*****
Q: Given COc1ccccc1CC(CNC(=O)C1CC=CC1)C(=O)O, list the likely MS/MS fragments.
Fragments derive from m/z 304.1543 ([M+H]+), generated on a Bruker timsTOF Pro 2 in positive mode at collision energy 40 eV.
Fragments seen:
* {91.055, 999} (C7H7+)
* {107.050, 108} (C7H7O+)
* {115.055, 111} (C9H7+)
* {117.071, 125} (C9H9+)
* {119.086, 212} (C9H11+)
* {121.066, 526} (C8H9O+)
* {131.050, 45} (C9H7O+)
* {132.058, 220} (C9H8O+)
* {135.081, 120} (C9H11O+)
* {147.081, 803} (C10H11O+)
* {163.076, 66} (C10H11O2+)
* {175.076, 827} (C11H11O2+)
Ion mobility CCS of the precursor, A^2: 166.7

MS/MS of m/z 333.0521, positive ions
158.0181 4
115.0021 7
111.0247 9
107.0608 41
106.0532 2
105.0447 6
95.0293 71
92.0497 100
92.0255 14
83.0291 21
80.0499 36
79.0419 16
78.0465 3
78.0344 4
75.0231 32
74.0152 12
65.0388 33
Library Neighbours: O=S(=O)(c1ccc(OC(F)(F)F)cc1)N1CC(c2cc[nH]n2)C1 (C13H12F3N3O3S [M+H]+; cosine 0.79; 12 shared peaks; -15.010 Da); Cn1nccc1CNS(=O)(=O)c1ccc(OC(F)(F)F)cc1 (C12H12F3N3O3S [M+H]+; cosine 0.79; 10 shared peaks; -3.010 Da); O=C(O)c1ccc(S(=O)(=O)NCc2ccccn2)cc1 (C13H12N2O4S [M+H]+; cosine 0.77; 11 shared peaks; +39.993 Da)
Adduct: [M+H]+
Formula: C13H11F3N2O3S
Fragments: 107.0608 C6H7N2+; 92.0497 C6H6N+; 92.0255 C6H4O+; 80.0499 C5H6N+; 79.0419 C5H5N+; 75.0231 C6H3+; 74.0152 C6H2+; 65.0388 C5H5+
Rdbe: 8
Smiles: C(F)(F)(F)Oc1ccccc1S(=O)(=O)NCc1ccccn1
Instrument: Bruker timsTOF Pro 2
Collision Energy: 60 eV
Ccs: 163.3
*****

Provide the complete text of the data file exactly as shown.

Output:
Q: Given COc1ccccc1CC(CNC(=O)C1CC=CC1)C(=O)O, list the likely MS/MS fragments.
Fragments derive from m/z 304.1543 ([M+H]+), generated on a Bruker timsTOF Pro 2 in positive mode at collision energy 40 eV.
Fragments seen:
* {91.055, 999} (C7H7+)
* {107.050, 108} (C7H7O+)
* {115.055, 111} (C9H7+)
* {117.071, 125} (C9H9+)
* {119.086, 212} (C9H11+)
* {121.066, 526} (C8H9O+)
* {131.050, 45} (C9H7O+)
* {132.058, 220} (C9H8O+)
* {135.081, 120} (C9H11O+)
* {147.081, 803} (C10H11O+)
* {163.076, 66} (C10H11O2+)
* {175.076, 827} (C11H11O2+)
Ion mobility CCS of the precursor, A^2: 166.7

MS/MS of m/z 333.0521, positive ions
158.0181 4
115.0021 7
111.0247 9
107.0608 41
106.0532 2
105.0447 6
95.0293 71
92.0497 100
92.0255 14
83.0291 21
80.0499 36
79.0419 16
78.0465 3
78.0344 4
75.0231 32
74.0152 12
65.0388 33
Library Neighbours: O=S(=O)(c1ccc(OC(F)(F)F)cc1)N1CC(c2cc[nH]n2)C1 (C13H12F3N3O3S [M+H]+; cosine 0.79; 12 shared peaks; -15.010 Da); Cn1nccc1CNS(=O)(=O)c1ccc(OC(F)(F)F)cc1 (C12H12F3N3O3S [M+H]+; cosine 0.79; 10 shared peaks; -3.010 Da); O=C(O)c1ccc(S(=O)(=O)NCc2ccccn2)cc1 (C13H12N2O4S [M+H]+; cosine 0.77; 11 shared peaks; +39.993 Da)
Adduct: [M+H]+
Formula: C13H11F3N2O3S
Fragments: 107.0608 C6H7N2+; 92.0497 C6H6N+; 92.0255 C6H4O+; 80.0499 C5H6N+; 79.0419 C5H5N+; 75.0231 C6H3+; 74.0152 C6H2+; 65.0388 C5H5+
Rdbe: 8
Smiles: C(F)(F)(F)Oc1ccccc1S(=O)(=O)NCc1ccccn1
Instrument: Bruker timsTOF Pro 2
Collision Energy: 60 eV
Ccs: 163.3